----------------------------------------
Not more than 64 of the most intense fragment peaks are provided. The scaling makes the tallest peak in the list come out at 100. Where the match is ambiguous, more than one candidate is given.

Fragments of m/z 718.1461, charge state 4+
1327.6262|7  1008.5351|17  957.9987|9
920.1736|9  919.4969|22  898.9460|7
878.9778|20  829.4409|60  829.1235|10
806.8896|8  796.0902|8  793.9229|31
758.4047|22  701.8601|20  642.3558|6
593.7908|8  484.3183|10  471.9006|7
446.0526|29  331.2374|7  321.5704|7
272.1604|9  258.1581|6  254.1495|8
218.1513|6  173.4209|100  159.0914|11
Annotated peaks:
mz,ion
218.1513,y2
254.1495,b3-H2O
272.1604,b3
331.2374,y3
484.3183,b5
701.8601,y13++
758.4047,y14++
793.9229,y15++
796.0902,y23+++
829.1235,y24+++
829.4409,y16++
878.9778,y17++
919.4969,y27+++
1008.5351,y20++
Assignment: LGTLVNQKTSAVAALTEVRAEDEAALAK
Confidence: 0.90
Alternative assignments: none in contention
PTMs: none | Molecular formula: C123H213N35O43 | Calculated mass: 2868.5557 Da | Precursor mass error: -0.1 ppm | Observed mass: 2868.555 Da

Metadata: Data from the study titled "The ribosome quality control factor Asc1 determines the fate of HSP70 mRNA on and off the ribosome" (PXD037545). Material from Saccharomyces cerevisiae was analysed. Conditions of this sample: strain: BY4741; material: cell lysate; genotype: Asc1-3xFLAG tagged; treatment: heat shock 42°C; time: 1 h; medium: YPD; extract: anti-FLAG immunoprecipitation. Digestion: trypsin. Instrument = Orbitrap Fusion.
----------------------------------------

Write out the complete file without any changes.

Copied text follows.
Not more than 64 of the most intense fragment peaks are provided. The scaling makes the tallest peak in the list come out at 100. Where the match is ambiguous, more than one candidate is given.

Fragments of m/z 718.1461, charge state 4+
1327.6262|7  1008.5351|17  957.9987|9
920.1736|9  919.4969|22  898.9460|7
878.9778|20  829.4409|60  829.1235|10
806.8896|8  796.0902|8  793.9229|31
758.4047|22  701.8601|20  642.3558|6
593.7908|8  484.3183|10  471.9006|7
446.0526|29  331.2374|7  321.5704|7
272.1604|9  258.1581|6  254.1495|8
218.1513|6  173.4209|100  159.0914|11
Annotated peaks:
mz,ion
218.1513,y2
254.1495,b3-H2O
272.1604,b3
331.2374,y3
484.3183,b5
701.8601,y13++
758.4047,y14++
793.9229,y15++
796.0902,y23+++
829.1235,y24+++
829.4409,y16++
878.9778,y17++
919.4969,y27+++
1008.5351,y20++
Assignment: LGTLVNQKTSAVAALTEVRAEDEAALAK
Confidence: 0.90
Alternative assignments: none in contention
PTMs: none | Molecular formula: C123H213N35O43 | Calculated mass: 2868.5557 Da | Precursor mass error: -0.1 ppm | Observed mass: 2868.555 Da

Metadata: Data from the study titled "The ribosome quality control factor Asc1 determines the fate of HSP70 mRNA on and off the ribosome" (PXD037545). Material from Saccharomyces cerevisiae was analysed. Conditions of this sample: strain: BY4741; material: cell lysate; genotype: Asc1-3xFLAG tagged; treatment: heat shock 42°C; time: 1 h; medium: YPD; extract: anti-FLAG immunoprecipitation. Digestion: trypsin. Instrument = Orbitrap Fusion.